Imagine there’s a cup of water balanced on your head. That cup represents all the stress you carry around with you: the family arguments, traffic, a work deadline, looming bills, the kids bickering, the crack in your phone screen. Everywhere you go, your smile, your stability, your joy, requires you to balance that cup of stress on your head.
Now imagine that you are stepping into a karate studio, and as you bow as you enter, you pour out all that stress. The cup is still on your head and now it is empty.
The cup is then filled with all the good experiences from class: knowledge, strength, smiles, friendship, courage.
On the way out, you are welcome to refill the cup with all of the stress, but the hope is that there isn’t quite as much room for it.
This tradition, repeated countless times, hundreds of times each night, is one way that martial arts improves overall mental health.
And that’s just the beginning.
Martial arts is a safe space, a positive and grounding environment that helps families face whatever stresses they are experiencing.
They need an outlet. The nation is in a mental health crisis. In our homes and schools, the pain of mental health struggles infiltrate every part of our lives.
· 7 in 10 teens are struggling with mental health
· 75 percent of students say school work makes them feel anxious or depressed.
· Since the pandemic, 1 in 6 adolescents had a major depressive episode, emergency rooms saw a 31 percent increase in mental-health related visits.
· Less than half of those afflicted get the care they need.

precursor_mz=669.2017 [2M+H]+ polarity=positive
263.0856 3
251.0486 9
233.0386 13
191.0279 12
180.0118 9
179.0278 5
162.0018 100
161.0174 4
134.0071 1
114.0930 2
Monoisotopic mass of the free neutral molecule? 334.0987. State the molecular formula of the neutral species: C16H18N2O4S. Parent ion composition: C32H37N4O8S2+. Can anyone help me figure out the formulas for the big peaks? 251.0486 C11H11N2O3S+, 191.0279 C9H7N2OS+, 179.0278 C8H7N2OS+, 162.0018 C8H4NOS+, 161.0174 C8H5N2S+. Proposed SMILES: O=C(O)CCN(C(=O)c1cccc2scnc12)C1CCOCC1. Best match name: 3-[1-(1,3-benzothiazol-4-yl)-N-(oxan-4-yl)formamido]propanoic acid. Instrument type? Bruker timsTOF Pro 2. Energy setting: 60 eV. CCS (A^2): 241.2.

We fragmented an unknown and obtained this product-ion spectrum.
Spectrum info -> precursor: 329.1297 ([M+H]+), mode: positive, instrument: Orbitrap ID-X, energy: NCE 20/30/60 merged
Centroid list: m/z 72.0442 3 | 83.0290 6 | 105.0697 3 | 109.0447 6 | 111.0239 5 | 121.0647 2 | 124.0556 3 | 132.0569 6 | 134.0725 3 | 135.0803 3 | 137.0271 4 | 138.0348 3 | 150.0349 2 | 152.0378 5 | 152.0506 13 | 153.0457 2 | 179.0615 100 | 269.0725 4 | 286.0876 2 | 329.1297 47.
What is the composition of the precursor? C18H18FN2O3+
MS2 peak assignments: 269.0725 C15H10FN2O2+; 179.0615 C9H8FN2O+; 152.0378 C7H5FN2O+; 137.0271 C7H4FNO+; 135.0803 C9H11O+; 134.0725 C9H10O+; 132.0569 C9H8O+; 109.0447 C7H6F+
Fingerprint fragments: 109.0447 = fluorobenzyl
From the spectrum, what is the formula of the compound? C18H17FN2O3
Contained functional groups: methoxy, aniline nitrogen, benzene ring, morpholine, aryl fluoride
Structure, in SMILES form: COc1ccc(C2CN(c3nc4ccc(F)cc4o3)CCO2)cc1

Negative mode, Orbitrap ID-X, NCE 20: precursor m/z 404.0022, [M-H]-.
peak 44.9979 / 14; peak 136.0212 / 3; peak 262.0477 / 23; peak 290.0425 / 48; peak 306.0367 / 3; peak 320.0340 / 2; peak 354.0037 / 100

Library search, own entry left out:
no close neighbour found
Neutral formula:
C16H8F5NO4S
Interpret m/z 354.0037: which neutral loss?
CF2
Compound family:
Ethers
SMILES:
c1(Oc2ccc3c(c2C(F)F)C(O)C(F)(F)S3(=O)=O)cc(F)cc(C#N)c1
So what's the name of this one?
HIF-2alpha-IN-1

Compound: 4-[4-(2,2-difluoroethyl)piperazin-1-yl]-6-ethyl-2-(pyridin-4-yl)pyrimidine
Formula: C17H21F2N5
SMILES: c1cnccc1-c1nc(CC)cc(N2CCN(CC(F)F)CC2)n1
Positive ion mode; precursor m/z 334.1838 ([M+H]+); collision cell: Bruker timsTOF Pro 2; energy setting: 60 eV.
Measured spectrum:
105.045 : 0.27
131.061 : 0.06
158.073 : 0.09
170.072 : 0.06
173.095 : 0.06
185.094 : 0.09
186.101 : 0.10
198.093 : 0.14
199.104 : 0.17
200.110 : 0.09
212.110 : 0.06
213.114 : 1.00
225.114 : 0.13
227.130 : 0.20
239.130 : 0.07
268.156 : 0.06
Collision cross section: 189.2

· Nearly 8 in 10 teens wish there was an inclusive environment or safe space for people in school to talk about mental health.
· And 7 out of 10 wish their school taught them more about mental health and coping mechanisms.
Here is where martial arts really comes in:
Real benefits in real published studies.
“Non-contact boxing exercises, usually in a high-intensity-interval training group setting, provided significant reduction in symptoms of anxiety, depression, PTSD and negative symptoms of schizophrenia. Non-contact boxing provided a cathartic release of anger and stress, with evidence of improved mood, self-esteem, confidence, concentration, metabolic burden, strength and coordination.” (SOURCE: https://pubmed.ncbi.nlm.nih.gov/37426738/ (https://pubmed.ncbi.nlm.nih.gov/37426738/))
“Exercise alone may be less effective in improving children’s EFs (executive functions) than activities that involve both exercise and character development (e.g., traditional martial arts)” (SOURCE:https://www.ncbi.nlm.nih.gov/pmc/articles/PMC4200392/)
“the martial arts-based intervention’s potential to … promote wellbeing through physical activity. Martial arts training may be an efficacious psychosocial treatment that can be used as a complementary approach to promote mental health.” (SOURCE: https://www.mdpi.com/2409-9287/8/3/43 (https://www.mdpi.com/2409-9287/8/3/43))
One of the reasons we know it works: We need it too.
Many martial artists have a Disney-esque exterior – always positive, smiling. Spoiler alert: It’s fake. While an uplifting presentation is part of the profession, we have to acknowledge that the world isn’t always rosy – that we get diseases too, of the mind and body. And our optimistic vibes are not a permanent state, and could easily be covering our last crisis, depression, anxiety or despair. (Personal note: I speak to a therapist every week and highly recommend it. I use Cerebral online and it is the perfect fit for me. The best strategy I’ve found for meditation for myself is listening to the Abide app while wearing eye-massaging heat goggles made by Renpho.) No matter what instructors are going through, we
make it our mission to share confidence, hope, and high expectations in every class.